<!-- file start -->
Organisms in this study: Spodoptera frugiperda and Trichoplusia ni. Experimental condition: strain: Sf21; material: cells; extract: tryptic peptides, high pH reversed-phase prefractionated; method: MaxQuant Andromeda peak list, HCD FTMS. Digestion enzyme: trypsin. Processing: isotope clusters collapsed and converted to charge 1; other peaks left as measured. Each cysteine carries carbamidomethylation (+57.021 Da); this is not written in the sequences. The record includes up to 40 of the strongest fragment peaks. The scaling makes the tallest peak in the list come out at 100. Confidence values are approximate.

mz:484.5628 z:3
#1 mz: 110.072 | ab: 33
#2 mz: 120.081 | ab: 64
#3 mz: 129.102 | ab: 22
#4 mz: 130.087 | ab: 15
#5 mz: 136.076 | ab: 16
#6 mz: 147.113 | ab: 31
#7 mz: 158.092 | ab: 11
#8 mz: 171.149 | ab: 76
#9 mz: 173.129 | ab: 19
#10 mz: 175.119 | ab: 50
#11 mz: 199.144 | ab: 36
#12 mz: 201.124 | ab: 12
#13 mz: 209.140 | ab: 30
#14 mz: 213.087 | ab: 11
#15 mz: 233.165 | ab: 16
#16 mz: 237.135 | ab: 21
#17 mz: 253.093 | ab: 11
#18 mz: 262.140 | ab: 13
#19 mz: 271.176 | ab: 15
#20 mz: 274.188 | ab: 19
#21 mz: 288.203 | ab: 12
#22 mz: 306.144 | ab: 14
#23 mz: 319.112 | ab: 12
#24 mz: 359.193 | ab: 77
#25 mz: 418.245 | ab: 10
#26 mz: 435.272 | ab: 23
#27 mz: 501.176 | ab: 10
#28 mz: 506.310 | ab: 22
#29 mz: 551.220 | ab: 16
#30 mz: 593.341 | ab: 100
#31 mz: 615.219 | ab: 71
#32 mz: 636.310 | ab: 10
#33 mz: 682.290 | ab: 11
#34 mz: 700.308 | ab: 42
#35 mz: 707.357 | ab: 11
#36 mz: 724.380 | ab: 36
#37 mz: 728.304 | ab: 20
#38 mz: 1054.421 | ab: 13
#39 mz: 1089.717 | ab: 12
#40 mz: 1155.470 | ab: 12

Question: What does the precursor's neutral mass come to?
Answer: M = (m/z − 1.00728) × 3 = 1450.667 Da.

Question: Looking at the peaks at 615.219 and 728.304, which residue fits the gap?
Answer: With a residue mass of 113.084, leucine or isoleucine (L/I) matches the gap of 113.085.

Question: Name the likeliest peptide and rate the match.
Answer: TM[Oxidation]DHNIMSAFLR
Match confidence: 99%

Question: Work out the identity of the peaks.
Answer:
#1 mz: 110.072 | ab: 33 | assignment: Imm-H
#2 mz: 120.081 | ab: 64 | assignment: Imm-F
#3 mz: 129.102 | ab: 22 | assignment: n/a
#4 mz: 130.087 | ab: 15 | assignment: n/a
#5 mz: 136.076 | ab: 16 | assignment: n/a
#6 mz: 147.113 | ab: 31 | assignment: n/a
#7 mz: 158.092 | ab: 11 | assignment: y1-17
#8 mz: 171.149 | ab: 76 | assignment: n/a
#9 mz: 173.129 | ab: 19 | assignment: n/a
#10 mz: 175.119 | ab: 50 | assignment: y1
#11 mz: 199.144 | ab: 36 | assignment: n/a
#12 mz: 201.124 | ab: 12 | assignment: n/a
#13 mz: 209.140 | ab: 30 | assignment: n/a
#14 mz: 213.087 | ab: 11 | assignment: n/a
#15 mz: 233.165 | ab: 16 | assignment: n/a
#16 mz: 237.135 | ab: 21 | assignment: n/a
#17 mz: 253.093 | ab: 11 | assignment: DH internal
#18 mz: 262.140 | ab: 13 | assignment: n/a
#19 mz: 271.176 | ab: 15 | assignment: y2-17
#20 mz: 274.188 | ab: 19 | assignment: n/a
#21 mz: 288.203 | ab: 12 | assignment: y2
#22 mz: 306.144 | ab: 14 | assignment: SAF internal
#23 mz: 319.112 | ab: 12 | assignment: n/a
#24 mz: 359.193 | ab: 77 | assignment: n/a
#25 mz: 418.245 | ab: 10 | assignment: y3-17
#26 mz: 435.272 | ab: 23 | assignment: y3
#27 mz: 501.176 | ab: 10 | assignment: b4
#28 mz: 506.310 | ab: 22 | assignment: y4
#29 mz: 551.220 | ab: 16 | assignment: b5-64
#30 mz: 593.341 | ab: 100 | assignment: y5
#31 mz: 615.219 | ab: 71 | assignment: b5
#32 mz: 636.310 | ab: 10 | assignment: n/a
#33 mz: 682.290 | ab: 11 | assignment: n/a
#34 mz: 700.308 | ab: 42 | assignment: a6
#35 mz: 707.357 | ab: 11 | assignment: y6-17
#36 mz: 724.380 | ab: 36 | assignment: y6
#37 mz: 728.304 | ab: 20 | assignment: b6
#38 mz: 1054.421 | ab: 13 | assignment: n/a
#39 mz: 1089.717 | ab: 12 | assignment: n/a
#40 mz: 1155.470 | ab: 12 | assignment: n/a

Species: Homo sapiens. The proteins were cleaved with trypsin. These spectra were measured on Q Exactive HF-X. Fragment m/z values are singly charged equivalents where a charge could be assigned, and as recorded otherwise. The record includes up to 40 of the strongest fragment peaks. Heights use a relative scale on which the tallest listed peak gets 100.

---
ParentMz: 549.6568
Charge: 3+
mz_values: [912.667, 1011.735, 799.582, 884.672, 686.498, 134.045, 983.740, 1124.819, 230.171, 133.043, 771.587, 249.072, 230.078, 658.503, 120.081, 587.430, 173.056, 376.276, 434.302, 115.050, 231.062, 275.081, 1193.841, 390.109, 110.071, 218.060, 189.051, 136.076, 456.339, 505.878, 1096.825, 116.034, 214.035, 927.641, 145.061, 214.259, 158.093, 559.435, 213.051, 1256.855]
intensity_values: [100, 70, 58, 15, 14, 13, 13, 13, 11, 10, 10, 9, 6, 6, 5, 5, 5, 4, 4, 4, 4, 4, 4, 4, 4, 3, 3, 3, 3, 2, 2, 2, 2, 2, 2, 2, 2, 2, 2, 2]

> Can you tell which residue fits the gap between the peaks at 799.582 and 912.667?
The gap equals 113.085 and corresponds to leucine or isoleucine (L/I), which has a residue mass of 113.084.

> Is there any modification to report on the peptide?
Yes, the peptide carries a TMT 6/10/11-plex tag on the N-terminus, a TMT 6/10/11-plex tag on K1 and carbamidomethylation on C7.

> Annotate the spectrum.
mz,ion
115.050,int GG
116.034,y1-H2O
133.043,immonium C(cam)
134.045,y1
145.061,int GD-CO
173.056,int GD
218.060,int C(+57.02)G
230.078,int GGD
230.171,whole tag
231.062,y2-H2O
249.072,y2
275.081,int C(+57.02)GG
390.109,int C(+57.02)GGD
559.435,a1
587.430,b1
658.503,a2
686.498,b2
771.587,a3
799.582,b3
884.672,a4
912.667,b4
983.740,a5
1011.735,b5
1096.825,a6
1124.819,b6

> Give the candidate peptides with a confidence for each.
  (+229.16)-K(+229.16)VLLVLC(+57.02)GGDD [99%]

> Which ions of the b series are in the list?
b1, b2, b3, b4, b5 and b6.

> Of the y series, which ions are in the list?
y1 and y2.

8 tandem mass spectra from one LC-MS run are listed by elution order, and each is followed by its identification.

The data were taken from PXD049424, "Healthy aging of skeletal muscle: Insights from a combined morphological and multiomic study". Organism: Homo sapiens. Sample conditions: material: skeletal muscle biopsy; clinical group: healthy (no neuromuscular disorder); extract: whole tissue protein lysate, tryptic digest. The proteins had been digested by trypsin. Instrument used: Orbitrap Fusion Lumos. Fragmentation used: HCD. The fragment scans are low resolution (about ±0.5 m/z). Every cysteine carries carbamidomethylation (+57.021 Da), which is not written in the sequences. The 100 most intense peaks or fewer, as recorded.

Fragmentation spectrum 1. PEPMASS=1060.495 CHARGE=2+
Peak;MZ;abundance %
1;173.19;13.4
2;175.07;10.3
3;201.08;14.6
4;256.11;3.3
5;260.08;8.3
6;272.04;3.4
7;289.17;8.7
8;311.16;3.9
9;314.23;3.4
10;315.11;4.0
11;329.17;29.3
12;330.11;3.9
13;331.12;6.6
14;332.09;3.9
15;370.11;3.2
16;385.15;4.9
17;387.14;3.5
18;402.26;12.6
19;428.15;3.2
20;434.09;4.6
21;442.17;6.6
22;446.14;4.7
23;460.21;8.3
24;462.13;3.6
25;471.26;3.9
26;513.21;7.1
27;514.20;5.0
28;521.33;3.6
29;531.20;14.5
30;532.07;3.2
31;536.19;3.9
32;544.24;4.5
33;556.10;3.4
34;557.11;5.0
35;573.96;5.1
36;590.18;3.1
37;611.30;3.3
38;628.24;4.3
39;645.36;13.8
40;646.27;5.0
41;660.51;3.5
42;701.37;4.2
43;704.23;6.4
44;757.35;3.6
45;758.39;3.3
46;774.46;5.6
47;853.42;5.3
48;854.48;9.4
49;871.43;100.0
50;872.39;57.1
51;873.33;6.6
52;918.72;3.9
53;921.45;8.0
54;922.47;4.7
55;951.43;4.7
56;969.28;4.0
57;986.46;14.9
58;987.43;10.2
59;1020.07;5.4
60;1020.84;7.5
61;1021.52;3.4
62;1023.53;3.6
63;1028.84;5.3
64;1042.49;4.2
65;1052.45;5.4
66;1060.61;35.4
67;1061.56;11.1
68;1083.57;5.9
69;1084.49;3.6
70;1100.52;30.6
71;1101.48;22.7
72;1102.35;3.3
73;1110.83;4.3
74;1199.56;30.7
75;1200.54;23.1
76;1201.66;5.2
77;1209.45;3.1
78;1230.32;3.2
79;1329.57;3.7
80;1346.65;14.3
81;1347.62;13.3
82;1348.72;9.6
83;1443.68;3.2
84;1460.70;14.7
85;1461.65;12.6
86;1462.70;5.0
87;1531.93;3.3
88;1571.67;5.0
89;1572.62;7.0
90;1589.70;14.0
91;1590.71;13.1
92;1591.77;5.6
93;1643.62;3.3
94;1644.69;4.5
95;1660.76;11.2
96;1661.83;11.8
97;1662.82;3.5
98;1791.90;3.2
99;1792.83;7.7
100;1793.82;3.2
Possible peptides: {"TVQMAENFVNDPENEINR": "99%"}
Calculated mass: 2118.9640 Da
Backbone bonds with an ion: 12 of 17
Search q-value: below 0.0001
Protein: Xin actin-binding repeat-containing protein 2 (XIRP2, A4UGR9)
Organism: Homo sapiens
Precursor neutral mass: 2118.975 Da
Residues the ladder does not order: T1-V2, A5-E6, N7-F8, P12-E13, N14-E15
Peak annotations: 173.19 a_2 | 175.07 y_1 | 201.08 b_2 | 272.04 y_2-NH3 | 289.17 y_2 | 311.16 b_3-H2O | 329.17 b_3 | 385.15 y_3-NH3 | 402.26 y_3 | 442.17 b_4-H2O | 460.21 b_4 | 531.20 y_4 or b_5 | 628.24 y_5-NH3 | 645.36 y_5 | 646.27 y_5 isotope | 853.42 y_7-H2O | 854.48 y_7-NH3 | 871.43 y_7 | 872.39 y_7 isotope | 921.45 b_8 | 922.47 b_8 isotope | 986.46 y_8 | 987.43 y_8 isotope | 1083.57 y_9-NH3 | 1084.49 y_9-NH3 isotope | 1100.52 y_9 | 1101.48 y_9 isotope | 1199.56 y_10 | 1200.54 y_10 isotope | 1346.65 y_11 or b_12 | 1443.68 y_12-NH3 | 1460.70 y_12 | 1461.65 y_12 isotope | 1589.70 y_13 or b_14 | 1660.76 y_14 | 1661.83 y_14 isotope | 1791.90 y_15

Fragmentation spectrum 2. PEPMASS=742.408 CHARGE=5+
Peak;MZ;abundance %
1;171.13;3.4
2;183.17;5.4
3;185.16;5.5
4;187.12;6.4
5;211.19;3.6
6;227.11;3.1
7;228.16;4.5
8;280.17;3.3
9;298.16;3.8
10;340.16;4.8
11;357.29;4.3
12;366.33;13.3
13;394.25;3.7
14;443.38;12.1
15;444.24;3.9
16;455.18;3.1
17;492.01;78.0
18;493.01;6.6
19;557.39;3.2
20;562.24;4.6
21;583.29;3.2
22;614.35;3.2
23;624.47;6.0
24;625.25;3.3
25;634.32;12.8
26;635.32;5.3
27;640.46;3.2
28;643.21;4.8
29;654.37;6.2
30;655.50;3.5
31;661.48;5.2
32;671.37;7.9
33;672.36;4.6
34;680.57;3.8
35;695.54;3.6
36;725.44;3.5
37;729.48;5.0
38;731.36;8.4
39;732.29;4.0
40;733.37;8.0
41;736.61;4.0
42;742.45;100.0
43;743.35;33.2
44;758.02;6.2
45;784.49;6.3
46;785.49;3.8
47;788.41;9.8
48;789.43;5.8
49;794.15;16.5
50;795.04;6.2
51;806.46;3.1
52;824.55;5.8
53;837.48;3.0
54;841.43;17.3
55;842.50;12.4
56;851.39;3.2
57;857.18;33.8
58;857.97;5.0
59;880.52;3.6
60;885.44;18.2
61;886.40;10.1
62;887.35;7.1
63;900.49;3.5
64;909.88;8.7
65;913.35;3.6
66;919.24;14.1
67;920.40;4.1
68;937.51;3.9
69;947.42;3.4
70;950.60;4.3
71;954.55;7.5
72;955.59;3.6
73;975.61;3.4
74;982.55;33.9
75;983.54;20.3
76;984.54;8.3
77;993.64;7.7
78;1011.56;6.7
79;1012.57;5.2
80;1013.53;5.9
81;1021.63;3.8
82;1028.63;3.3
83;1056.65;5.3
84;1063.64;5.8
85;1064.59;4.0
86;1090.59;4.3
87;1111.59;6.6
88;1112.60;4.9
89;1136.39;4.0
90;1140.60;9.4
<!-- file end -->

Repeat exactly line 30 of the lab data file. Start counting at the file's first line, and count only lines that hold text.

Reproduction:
#28 mz: 506.310 | ab: 22